Initializing fields in the target is an example of a second use for rules: Modifying a test before running it.

Modifying Test Results

The JMock code also demonstrates another use for JUnit rules: Modifying test results. After the test method runs, the assertIsSatisfied() method evaluates whether the expectations expressed by the test method are satisfied and throws an exception if they are not. Even if no exception was thrown during the test method itself, the rule might throw an exception, thereby changing a test from passed to failed.

Using Rules to Influence JUnit Test Execution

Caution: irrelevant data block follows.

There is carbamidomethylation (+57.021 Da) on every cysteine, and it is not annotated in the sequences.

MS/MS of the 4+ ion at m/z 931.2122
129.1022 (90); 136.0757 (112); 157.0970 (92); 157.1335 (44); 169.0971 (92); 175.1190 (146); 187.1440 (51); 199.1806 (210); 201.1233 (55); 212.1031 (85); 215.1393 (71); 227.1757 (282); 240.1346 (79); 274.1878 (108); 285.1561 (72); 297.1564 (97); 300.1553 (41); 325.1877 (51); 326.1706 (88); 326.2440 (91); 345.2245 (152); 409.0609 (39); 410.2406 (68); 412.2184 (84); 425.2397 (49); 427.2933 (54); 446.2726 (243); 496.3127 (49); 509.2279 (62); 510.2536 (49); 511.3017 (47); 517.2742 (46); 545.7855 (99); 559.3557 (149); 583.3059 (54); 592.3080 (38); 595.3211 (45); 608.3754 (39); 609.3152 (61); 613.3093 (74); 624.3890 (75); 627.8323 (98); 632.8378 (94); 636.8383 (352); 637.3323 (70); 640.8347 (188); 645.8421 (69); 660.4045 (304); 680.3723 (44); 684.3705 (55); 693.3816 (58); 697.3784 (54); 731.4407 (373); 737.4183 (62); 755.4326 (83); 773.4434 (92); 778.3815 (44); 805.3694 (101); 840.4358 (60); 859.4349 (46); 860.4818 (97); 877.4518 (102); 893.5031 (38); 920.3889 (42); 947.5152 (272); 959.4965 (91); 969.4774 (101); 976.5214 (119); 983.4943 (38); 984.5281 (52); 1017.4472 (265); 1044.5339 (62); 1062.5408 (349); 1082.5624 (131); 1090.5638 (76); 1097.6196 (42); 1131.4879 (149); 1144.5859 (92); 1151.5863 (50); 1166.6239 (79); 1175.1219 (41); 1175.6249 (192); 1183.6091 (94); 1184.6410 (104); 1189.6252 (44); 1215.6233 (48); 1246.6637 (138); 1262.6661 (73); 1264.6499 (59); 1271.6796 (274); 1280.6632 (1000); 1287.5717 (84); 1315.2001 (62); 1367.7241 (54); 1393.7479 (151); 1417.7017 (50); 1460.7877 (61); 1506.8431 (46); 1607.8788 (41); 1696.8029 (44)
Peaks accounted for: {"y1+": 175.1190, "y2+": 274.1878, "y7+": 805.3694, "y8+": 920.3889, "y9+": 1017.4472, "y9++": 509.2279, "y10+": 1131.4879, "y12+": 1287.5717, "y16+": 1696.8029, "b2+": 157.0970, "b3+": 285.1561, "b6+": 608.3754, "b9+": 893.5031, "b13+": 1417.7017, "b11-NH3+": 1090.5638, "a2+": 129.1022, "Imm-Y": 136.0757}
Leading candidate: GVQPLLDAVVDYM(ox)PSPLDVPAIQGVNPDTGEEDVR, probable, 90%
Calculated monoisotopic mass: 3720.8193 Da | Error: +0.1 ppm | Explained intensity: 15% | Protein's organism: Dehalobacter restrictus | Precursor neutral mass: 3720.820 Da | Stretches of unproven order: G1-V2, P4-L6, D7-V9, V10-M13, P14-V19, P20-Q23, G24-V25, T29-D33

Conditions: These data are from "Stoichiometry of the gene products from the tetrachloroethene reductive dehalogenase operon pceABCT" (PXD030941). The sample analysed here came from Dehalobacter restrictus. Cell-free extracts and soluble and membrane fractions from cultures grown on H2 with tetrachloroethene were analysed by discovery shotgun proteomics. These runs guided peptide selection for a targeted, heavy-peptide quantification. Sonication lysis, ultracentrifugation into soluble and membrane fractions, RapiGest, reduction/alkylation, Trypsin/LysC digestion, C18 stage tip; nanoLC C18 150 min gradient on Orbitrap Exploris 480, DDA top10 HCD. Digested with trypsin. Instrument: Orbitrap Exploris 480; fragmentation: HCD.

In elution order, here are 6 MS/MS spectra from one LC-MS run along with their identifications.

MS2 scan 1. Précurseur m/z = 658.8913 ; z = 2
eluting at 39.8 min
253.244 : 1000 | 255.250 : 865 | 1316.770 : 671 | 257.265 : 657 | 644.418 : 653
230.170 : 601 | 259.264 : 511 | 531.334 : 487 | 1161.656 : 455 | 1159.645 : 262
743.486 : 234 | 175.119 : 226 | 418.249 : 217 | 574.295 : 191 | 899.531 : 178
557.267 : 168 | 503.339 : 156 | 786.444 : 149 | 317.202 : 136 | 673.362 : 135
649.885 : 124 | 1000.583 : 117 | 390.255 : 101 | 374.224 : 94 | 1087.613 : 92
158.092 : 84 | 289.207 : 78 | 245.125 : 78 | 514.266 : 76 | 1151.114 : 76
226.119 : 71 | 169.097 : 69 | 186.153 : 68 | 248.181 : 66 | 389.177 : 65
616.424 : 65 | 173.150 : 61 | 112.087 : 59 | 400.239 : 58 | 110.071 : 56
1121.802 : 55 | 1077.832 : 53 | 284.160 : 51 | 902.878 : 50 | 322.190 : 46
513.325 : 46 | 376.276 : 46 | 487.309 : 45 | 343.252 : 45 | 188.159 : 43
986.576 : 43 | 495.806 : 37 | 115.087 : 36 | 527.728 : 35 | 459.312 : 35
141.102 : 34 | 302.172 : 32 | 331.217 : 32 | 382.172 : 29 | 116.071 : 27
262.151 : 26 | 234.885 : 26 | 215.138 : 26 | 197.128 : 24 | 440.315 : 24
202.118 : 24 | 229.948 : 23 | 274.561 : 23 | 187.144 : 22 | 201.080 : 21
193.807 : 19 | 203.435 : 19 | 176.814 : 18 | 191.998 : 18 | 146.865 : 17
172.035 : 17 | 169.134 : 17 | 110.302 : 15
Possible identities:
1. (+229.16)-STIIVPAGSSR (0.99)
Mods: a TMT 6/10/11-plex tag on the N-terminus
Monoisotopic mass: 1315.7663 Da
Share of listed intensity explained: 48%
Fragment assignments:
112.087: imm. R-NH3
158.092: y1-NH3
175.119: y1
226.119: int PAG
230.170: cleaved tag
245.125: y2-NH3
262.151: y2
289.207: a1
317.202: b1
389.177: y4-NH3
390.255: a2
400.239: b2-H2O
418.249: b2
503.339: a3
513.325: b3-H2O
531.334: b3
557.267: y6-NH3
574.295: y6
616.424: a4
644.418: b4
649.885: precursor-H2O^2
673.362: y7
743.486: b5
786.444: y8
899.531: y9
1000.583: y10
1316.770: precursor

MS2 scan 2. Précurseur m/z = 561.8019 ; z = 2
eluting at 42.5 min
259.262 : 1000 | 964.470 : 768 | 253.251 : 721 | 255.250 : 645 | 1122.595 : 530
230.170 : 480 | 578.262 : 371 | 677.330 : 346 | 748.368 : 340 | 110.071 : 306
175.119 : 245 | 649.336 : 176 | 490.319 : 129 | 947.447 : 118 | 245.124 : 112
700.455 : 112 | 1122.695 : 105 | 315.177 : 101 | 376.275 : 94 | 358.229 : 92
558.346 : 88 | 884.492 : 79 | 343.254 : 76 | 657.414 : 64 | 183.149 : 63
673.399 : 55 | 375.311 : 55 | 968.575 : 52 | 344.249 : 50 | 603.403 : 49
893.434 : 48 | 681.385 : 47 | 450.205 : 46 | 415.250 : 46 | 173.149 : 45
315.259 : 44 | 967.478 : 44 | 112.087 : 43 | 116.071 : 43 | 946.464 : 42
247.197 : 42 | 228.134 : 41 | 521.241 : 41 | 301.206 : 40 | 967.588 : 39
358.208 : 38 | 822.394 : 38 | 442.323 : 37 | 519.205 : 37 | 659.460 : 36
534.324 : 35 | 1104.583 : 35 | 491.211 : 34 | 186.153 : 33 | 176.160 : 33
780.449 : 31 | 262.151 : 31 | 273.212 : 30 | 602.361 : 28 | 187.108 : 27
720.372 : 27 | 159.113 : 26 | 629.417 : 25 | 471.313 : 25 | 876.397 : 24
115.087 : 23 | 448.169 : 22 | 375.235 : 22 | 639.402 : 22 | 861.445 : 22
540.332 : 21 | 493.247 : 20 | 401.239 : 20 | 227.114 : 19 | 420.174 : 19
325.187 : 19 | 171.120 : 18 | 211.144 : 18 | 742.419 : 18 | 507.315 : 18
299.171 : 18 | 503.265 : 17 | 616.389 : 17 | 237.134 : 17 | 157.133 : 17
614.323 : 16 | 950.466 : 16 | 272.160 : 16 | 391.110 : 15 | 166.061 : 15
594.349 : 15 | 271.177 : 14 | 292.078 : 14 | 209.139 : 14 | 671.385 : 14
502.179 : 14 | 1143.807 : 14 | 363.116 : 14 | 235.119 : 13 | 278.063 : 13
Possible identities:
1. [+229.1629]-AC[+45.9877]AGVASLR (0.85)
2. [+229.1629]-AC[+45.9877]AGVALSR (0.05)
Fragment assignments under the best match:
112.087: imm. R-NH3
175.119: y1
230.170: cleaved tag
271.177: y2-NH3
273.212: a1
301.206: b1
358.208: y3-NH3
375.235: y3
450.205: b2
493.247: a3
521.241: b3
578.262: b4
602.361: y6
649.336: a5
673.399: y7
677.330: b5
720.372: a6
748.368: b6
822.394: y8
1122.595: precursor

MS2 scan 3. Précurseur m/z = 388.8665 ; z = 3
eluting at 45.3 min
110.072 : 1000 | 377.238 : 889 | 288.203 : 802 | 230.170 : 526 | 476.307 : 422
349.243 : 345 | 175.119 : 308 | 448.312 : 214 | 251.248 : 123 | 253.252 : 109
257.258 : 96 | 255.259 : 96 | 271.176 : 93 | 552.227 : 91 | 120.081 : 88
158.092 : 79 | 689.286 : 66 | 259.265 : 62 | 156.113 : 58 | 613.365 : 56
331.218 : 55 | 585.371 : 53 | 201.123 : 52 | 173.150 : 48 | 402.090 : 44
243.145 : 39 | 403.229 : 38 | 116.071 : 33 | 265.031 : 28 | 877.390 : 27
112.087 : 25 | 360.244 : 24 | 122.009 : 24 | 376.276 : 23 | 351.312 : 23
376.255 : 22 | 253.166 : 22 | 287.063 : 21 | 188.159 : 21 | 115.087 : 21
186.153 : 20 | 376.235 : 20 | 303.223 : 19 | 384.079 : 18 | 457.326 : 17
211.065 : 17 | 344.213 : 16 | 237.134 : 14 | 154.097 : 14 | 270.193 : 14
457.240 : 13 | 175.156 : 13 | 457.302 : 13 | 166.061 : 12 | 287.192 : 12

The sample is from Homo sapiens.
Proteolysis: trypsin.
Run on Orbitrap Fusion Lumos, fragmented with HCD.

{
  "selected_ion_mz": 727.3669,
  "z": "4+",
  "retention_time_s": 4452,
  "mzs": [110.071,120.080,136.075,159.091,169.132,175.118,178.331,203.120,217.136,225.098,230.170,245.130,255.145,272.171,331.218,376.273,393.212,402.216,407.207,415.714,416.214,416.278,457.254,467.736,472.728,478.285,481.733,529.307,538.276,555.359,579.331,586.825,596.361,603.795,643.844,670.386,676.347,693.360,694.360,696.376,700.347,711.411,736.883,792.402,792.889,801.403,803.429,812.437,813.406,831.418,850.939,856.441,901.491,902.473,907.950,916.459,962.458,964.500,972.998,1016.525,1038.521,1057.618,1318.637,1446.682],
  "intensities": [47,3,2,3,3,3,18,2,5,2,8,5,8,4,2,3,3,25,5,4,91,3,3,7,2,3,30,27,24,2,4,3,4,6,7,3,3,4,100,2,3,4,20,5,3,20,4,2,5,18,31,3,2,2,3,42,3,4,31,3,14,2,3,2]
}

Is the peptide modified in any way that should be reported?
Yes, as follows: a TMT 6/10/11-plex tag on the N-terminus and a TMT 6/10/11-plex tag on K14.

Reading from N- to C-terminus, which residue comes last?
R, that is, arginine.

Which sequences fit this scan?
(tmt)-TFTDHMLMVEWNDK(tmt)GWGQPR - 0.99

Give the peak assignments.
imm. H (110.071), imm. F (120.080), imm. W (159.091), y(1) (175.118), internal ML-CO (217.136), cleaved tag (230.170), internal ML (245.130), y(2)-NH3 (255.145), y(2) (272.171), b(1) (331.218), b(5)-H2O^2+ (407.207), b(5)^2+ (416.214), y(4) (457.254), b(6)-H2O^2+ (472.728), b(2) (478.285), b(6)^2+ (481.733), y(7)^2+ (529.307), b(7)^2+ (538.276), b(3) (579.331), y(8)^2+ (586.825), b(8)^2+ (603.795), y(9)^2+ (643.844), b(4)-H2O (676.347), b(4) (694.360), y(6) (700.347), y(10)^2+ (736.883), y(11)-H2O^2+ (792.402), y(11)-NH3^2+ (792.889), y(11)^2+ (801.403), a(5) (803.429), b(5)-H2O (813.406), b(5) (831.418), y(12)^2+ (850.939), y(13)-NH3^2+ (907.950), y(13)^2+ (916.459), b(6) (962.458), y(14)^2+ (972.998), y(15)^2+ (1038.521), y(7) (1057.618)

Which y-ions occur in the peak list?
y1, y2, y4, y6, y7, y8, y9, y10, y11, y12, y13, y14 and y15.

JUnit rules allow you to write code to inspect a test before it is run, modify whether and how to run the test, and inspect and modify test results. I've used rules for several purposes:

  • Before running a test, send the name of the test to Sauce Labs to create captions for SauceTV.
  • Instruct Swing to run a test headless.
  • Insert the Selenium session ID into the exception message of a failed test.

Overview of Rules

Parts. The JUnit rule mechanism includes three main parts:

  • Statements, which run tests.
  • Rules, which choose which statements to use to run tests.
  • @Rule annotations, which tell JUnit which rules to apply to your test class.

Flow. To execute each test method, JUnit conceptually follows this flow:

  1. Create a default statement to run the test.
  2. Find all of test class's rules by looking for public member fields annotated with @Rule.